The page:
Well, I disagree. Like all things, it comes down to execution. You can ‘privatize’ Social Security and put all the risk on the government. Or you can put all the risk on taxpayers and still have a government run DB plan.
A good DC plan is better than a bad DB plan. Whether pension is good or bad depends on how sustainable it is and if there is an efficient risk allocation. Right now, for every $1 you pay in Social Security taxes, you can expect (if you are a middle class earner born in 1985), between $0.92 and $0.80 back in benefits (depending on if we cut benefits or increase taxes). It might be better to have an account that’s invested in the stock market instead---the expected return is higher. But there is no free lunch. There is more risk and we still must pay benefits to current retirees.
The big advantage of private accounts is transparency. Right now, few Americans know what to expect from Social Security and how the benefit formula works. With private accounts, everyone knows what they’ve accrued. I am surprised progressives (who favor tax increases over benefit cuts) aren’t pushing the idea. After all—private accounts make it nearly impossible to cut benefits.
Too big to fail?
If you want an example of why DB plans aren’t so great—look at state and municipal pension plans. They are great for beneficiaries (assuming they are paid), but the money isn’t there to pay for them. The money comes from reduced services, higher taxes and, in the event of a debt crisis, bond holders.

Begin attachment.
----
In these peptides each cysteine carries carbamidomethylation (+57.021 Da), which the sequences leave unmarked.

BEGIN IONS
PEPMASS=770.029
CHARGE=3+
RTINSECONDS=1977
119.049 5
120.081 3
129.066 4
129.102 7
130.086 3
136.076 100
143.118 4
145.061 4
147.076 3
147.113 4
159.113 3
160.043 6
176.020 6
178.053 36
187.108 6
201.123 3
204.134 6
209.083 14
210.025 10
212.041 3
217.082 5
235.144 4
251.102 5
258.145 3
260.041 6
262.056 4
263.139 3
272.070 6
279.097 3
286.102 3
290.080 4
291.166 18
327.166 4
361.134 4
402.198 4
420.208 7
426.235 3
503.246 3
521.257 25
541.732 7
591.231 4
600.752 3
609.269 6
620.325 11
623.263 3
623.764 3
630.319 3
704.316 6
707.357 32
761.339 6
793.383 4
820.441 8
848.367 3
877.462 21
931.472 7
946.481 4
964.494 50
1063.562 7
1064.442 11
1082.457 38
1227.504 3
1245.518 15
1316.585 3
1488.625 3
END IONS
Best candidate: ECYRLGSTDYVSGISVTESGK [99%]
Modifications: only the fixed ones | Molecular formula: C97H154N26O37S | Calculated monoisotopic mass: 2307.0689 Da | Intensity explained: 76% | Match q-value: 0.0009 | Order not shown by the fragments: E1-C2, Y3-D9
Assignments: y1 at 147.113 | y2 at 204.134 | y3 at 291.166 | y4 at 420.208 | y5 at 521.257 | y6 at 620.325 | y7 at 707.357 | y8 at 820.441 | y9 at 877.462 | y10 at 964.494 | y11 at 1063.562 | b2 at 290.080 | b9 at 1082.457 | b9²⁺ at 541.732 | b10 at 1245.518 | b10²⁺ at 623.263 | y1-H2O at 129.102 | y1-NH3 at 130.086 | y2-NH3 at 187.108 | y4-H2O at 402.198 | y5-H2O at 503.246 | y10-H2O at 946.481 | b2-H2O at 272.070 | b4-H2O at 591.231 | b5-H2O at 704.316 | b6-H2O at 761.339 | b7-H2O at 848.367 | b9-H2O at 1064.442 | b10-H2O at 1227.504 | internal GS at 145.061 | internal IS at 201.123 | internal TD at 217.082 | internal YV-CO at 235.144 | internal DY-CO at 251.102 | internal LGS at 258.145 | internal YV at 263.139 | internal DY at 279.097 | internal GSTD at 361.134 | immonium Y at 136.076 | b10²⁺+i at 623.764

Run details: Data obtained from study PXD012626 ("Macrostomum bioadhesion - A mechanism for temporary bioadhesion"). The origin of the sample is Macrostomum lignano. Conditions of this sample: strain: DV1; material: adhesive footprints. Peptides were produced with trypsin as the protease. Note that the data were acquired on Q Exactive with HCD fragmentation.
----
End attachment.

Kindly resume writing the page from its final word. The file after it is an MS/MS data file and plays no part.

No wonder I’ve seen a few people argue that state and municipal pensions are the next ‘too big to fail’. I am not sure that pensions pose a systemic financial risk. But the optics of reneging on promises made to police and fireman (who don’t have Social Security) may be a too big to fail from a political perspective.
In that vein, I’ve also seen a few people argue we need to ‘bail out’ Midwestern pension funds. I am not sure what that means exactly. Would the federal government take on the liability? Or do we just give Midwestern governments cash and not fix their incentives to over-promise and under-contribute? Why limit such a program to the Midwest? Connecticut’s economy is struggling and its pensions are in trouble too.